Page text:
John Smythe - Theatreview.org.nz'This is a homage to a cult classic that made a big impression in their teens, while creating a seismic shift in Hollywood values, and judging by the packed Pit Bar (with many turned away), there are plenty of punters of their generation and others who share their nostalgic passion... 'open/close
"Don't expect to see a remake of Pulp Fiction," director Hannah K Clarke cautions in her programme note. "It's not plagurism [sic], it's homage!"
Wedged into a corner of Bats Theatre's tiny Pit Bar, bursting-with-punters, she operates the laptop that throws up titles, credits and location backdrops on the large flat screen that separates the puppeteers from the table top on which their string puppets perform.
Lovingly crafted by Jon Coddington, who is joined by James Nokise and Anya Tate-Manning, the superb puppets are instantly recognisable as Travolta, Jackson, et al. The tiny props are brilliant too.
When Tate-Manning's Honey Bunny delivers a prologue debating whether it's worth holding up (as in ribbing) this theatre bar with gags about Marty (Bats' programme manager) and Chris (Bats' business manager), I think for a moment we're in for a full-on Kiwi parody. But no, it quickly reverts to the stock schlock – and hey, it wouldn't be 'pulp' otherwise, would it?
At 6.45 on Thursday we get the first of 'The Bonnie Situation's 3 parts. [This week and next week, 3 stories play out in 3 parts on Wed ('The Gold Watch'), Thurs ('The Bonnie Situation'), Fri (Marcellus Wallis' Wife) and Sat is a mash up of highlights and requests.]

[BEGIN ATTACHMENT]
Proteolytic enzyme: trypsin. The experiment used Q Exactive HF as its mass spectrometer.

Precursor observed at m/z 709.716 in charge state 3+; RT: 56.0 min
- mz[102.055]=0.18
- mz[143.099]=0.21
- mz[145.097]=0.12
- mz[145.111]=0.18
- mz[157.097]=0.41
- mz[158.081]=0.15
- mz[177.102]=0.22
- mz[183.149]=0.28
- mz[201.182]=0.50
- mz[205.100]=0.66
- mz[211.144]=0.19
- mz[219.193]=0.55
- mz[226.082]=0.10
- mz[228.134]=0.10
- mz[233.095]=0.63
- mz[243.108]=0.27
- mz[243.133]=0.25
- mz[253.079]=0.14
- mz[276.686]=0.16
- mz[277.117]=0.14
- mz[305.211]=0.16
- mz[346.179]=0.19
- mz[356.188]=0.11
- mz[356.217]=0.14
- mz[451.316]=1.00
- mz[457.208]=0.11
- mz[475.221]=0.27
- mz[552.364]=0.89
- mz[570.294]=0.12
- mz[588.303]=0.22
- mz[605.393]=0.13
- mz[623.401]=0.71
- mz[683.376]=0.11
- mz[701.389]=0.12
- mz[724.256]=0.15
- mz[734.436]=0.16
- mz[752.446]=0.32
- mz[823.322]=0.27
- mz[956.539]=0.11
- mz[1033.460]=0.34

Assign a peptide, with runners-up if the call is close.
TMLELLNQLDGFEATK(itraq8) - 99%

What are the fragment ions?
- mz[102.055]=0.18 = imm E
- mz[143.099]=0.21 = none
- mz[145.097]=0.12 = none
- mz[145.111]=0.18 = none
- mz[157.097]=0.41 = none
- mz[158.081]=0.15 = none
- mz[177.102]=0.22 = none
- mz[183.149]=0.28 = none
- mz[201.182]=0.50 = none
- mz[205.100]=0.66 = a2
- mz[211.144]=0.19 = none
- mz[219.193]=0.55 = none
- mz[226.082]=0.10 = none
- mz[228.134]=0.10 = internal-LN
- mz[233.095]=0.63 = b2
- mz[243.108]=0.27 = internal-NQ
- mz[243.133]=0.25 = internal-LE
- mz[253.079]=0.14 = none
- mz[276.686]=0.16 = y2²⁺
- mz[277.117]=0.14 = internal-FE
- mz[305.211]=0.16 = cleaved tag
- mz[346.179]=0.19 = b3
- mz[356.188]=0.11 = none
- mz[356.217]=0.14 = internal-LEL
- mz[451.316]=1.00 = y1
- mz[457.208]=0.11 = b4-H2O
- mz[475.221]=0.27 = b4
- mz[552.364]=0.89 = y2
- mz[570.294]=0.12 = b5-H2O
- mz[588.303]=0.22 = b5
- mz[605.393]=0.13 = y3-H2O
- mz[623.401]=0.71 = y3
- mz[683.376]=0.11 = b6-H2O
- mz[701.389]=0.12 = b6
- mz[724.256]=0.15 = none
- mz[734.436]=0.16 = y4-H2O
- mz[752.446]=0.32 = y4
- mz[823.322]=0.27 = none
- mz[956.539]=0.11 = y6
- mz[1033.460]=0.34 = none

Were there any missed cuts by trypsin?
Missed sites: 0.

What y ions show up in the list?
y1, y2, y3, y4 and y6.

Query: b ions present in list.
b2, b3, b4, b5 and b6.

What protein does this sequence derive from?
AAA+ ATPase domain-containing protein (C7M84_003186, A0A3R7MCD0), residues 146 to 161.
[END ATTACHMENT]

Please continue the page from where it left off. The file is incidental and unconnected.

Coddington plays it relatively straight as Vincent while Nokise ad-libs so well as Jules (e.g. when a leg won't move, "I think I got a dead leg from the car ride"), that you want more things to go 'wrong'. Tate-Manning fills in all the other roles with alacrity.
Plush pink bench-seats set the diner, then, encased in a box, create the car, then furnish the apartment where Vincent and Jules may or may not be saved by a miracle.
Aficionados await the accidental shooting of Marvin in the car with high anticipation and are not disappointed. Somehow the awkwardness of some of the 'effects' just adds to the fun.
The tight team works hard beneath their relaxed exteriors. It's a big and arguably insane task they have taken on. But this is a homage to a cult classic that made a big impression in their teens, while creating a seismic shift in Hollywood values, and judging by the packed Pit Bar (with many turned away), there are plenty of punters of their generation and others who share their nostalgic passion.